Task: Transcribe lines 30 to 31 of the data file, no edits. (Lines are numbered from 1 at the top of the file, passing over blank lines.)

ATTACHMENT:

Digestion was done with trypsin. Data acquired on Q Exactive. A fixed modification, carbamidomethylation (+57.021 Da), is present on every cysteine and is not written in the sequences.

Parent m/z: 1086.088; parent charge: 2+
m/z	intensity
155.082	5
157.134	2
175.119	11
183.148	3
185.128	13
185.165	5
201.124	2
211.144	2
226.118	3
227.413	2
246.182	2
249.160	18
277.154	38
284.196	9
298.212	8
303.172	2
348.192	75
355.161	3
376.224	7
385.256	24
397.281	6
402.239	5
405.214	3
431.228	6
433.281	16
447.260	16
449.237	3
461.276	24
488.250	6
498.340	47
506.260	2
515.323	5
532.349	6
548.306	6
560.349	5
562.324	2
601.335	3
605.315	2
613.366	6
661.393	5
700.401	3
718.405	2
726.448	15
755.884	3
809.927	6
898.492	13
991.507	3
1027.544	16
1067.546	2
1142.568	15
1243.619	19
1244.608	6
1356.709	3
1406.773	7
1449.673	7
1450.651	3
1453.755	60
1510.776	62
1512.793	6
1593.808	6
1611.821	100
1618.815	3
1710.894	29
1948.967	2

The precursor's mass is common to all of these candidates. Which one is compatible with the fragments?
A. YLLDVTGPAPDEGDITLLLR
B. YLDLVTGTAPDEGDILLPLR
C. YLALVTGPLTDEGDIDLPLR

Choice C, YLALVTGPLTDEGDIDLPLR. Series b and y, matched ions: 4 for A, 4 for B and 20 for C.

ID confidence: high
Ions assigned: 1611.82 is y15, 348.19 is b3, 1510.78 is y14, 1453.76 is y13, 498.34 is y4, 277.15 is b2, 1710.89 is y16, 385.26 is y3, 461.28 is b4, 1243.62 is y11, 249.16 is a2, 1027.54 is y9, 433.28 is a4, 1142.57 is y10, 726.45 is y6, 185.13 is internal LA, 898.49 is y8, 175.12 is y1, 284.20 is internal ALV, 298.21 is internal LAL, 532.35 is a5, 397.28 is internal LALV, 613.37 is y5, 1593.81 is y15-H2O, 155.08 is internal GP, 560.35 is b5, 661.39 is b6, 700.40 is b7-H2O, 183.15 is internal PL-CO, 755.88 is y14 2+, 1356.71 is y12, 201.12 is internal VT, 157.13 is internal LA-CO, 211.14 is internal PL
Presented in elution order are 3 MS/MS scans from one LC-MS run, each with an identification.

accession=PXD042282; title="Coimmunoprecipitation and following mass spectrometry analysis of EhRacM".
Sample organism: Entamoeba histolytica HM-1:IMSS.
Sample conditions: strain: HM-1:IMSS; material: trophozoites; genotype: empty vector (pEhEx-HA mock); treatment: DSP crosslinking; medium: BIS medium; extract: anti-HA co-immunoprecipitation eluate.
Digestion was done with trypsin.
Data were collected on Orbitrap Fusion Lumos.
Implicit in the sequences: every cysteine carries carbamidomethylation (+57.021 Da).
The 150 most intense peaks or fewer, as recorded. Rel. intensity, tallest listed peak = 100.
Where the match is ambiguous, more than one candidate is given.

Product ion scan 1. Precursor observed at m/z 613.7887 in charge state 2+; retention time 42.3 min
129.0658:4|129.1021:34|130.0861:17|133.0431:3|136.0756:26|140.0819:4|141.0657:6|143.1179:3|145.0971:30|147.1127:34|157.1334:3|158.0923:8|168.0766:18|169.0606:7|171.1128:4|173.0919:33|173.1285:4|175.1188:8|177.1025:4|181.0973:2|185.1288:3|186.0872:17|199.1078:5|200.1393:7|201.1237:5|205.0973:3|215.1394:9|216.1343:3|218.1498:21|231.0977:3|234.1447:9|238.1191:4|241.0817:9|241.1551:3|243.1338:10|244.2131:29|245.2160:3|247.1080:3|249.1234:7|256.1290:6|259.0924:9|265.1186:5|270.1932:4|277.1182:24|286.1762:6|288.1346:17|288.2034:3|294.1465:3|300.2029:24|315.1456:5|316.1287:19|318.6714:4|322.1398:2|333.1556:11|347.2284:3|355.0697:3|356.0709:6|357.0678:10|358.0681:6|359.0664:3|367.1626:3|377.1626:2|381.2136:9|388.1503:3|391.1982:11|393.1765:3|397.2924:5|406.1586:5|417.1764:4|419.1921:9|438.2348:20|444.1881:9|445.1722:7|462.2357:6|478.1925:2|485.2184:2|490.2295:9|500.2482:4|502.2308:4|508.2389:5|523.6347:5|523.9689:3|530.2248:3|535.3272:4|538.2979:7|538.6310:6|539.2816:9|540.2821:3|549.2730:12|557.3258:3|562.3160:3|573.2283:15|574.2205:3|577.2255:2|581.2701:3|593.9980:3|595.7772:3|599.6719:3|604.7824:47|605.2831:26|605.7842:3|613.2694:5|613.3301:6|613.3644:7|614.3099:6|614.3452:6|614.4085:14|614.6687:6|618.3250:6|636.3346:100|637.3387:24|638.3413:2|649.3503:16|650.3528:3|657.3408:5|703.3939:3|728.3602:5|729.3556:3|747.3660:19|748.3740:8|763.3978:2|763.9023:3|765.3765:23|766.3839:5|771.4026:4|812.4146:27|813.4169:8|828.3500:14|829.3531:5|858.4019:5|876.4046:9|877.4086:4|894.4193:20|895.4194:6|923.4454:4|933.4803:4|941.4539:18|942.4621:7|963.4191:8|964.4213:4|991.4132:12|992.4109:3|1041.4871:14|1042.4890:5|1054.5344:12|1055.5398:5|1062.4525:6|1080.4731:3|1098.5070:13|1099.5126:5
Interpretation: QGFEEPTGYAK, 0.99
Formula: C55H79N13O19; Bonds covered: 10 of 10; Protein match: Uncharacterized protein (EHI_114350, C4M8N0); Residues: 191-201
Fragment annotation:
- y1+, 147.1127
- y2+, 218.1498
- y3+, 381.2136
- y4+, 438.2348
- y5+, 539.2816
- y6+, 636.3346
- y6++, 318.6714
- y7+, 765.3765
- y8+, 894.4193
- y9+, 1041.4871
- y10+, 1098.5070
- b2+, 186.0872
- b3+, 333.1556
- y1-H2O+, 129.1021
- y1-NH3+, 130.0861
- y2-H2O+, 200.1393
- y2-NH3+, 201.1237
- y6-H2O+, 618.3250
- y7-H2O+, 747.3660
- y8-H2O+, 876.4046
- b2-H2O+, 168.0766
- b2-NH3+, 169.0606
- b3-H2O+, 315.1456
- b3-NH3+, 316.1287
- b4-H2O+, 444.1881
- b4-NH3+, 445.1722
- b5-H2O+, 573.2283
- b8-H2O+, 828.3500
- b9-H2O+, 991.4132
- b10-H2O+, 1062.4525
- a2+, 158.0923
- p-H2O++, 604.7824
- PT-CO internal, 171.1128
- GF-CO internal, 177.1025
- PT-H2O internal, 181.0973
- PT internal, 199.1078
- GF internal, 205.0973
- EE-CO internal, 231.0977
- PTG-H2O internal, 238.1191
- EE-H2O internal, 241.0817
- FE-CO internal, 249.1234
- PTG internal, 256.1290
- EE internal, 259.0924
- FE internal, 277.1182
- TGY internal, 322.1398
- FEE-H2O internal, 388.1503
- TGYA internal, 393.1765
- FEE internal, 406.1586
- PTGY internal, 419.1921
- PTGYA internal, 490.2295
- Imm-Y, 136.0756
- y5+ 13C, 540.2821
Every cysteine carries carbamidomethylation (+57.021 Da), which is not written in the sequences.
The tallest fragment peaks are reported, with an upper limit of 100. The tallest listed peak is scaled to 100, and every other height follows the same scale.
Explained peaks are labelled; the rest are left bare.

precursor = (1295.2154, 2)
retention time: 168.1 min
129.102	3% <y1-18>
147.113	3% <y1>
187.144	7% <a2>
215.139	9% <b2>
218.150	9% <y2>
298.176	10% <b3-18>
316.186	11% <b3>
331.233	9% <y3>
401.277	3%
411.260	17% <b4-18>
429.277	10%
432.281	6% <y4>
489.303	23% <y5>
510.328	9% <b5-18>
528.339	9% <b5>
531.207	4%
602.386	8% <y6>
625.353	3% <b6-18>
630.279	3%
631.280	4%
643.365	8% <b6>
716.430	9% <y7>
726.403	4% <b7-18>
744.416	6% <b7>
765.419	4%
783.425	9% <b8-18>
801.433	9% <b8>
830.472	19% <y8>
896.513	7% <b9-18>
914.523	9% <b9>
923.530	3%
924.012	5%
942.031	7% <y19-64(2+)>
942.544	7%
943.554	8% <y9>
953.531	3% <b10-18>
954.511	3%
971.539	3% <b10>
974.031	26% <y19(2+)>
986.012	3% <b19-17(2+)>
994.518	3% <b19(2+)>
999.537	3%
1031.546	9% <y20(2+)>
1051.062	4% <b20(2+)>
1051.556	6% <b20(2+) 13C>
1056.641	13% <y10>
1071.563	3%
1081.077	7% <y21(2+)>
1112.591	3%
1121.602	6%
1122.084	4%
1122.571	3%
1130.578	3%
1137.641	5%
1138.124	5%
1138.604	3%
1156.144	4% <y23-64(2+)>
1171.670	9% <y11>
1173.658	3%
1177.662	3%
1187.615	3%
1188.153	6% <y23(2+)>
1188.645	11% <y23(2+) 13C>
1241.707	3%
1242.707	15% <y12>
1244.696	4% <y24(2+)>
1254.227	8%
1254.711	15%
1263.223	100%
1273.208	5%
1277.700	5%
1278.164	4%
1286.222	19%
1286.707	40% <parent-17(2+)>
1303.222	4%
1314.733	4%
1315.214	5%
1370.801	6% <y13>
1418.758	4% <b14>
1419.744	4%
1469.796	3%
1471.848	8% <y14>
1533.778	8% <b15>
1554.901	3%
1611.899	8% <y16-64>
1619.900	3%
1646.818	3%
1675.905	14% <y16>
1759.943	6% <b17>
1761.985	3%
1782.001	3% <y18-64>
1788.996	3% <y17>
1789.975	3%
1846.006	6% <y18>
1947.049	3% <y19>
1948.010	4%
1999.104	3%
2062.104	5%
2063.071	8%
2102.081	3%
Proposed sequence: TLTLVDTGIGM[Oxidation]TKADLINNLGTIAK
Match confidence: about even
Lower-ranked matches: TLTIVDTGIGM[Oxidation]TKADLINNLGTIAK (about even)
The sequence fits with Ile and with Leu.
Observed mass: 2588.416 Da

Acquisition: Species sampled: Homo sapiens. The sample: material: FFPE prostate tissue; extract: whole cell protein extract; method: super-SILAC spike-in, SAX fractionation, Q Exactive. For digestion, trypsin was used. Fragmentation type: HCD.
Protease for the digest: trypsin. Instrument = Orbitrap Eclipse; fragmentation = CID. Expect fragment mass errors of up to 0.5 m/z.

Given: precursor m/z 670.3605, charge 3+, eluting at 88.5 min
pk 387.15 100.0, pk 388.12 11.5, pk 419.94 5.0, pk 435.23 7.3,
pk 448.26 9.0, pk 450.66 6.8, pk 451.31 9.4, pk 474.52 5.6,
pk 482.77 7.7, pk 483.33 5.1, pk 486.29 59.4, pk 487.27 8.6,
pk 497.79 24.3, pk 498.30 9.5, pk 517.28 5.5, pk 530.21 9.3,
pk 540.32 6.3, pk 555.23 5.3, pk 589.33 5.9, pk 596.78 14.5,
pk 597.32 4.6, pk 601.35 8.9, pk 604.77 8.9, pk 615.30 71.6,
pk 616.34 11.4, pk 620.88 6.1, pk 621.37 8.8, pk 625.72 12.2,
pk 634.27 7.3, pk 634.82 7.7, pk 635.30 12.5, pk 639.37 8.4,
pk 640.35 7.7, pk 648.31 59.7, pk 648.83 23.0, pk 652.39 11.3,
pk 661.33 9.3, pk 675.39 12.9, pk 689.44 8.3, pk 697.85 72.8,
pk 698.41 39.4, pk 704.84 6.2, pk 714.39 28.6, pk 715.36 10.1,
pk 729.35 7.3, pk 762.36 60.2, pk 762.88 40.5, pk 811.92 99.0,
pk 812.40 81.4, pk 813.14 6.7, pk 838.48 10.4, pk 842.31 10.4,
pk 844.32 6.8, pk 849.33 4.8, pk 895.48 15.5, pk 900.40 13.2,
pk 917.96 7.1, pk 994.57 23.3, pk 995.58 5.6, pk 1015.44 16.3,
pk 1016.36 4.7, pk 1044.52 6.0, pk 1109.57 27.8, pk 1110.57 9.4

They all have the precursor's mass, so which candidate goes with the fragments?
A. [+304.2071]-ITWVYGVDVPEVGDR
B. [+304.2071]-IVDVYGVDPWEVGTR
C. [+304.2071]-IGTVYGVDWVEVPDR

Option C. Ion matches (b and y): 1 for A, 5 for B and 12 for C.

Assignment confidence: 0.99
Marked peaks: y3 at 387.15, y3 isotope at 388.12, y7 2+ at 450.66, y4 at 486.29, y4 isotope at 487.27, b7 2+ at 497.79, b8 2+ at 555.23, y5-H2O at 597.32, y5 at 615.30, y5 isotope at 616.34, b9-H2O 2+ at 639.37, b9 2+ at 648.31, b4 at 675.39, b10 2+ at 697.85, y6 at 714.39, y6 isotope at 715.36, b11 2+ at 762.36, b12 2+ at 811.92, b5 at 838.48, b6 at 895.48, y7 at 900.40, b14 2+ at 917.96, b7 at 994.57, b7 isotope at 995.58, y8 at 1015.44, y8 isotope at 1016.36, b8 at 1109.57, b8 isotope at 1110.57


449.237	3
461.276	24